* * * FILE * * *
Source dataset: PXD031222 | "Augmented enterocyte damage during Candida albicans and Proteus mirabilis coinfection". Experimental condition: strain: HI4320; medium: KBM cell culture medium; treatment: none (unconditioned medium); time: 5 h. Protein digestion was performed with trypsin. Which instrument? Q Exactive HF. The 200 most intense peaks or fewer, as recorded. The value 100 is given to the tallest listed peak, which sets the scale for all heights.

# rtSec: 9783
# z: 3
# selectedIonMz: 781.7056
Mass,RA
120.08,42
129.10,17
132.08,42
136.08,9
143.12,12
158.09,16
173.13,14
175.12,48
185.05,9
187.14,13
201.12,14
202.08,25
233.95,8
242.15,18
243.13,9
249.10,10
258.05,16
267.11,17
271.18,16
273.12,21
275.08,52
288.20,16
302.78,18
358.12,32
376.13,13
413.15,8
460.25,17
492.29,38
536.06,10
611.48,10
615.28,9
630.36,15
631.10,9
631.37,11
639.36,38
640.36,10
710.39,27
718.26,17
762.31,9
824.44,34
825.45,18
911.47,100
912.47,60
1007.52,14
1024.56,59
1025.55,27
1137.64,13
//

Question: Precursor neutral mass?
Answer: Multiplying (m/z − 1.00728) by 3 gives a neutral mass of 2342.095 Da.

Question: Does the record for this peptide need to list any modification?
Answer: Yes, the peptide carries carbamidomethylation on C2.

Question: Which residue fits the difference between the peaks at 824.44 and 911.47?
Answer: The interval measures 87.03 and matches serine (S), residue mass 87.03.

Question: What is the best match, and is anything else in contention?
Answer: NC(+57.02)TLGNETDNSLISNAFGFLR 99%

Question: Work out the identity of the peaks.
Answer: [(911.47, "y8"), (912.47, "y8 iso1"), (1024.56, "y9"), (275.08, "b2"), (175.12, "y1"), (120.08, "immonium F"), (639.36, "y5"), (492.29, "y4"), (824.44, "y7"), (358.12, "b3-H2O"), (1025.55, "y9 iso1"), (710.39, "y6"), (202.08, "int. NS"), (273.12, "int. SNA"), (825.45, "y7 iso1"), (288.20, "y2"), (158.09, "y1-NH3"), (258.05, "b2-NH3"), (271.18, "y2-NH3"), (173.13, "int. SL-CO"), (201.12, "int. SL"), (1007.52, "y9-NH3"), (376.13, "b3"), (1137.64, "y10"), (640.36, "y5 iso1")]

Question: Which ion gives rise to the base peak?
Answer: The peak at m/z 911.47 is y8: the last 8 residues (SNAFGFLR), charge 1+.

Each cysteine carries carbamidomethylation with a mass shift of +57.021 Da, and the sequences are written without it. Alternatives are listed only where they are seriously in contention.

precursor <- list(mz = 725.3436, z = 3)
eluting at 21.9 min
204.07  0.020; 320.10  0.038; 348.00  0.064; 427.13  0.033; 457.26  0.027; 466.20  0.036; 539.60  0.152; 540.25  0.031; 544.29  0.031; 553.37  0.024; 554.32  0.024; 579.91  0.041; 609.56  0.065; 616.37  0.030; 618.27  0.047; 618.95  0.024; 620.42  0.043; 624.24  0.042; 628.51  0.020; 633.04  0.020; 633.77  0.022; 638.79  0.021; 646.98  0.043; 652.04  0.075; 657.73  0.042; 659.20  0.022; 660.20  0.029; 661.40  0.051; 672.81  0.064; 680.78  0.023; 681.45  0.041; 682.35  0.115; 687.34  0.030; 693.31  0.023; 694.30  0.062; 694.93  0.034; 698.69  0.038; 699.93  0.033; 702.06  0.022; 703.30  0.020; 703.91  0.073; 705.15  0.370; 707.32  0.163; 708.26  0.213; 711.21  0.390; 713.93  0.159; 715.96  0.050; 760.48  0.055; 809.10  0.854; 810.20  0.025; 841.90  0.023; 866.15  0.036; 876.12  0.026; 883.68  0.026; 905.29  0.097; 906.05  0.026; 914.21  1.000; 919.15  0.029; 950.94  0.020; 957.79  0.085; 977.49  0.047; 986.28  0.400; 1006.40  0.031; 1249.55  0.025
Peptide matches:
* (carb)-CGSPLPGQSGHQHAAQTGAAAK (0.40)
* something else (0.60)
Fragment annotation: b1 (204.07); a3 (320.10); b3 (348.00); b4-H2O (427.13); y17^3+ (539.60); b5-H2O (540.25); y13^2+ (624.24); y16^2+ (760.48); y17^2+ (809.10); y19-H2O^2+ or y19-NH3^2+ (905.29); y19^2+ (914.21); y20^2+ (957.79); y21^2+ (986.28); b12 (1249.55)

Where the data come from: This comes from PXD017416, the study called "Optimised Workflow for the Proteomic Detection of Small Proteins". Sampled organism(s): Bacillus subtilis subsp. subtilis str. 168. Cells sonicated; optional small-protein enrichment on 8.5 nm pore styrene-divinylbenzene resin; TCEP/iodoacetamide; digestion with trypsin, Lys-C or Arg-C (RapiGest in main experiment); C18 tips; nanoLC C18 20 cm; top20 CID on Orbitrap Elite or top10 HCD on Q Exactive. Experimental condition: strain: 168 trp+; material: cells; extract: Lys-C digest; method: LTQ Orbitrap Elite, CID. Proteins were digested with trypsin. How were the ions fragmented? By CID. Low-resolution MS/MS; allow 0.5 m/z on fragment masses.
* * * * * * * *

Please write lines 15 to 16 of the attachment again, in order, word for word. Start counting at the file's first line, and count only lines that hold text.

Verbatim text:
187.14,13
201.12,14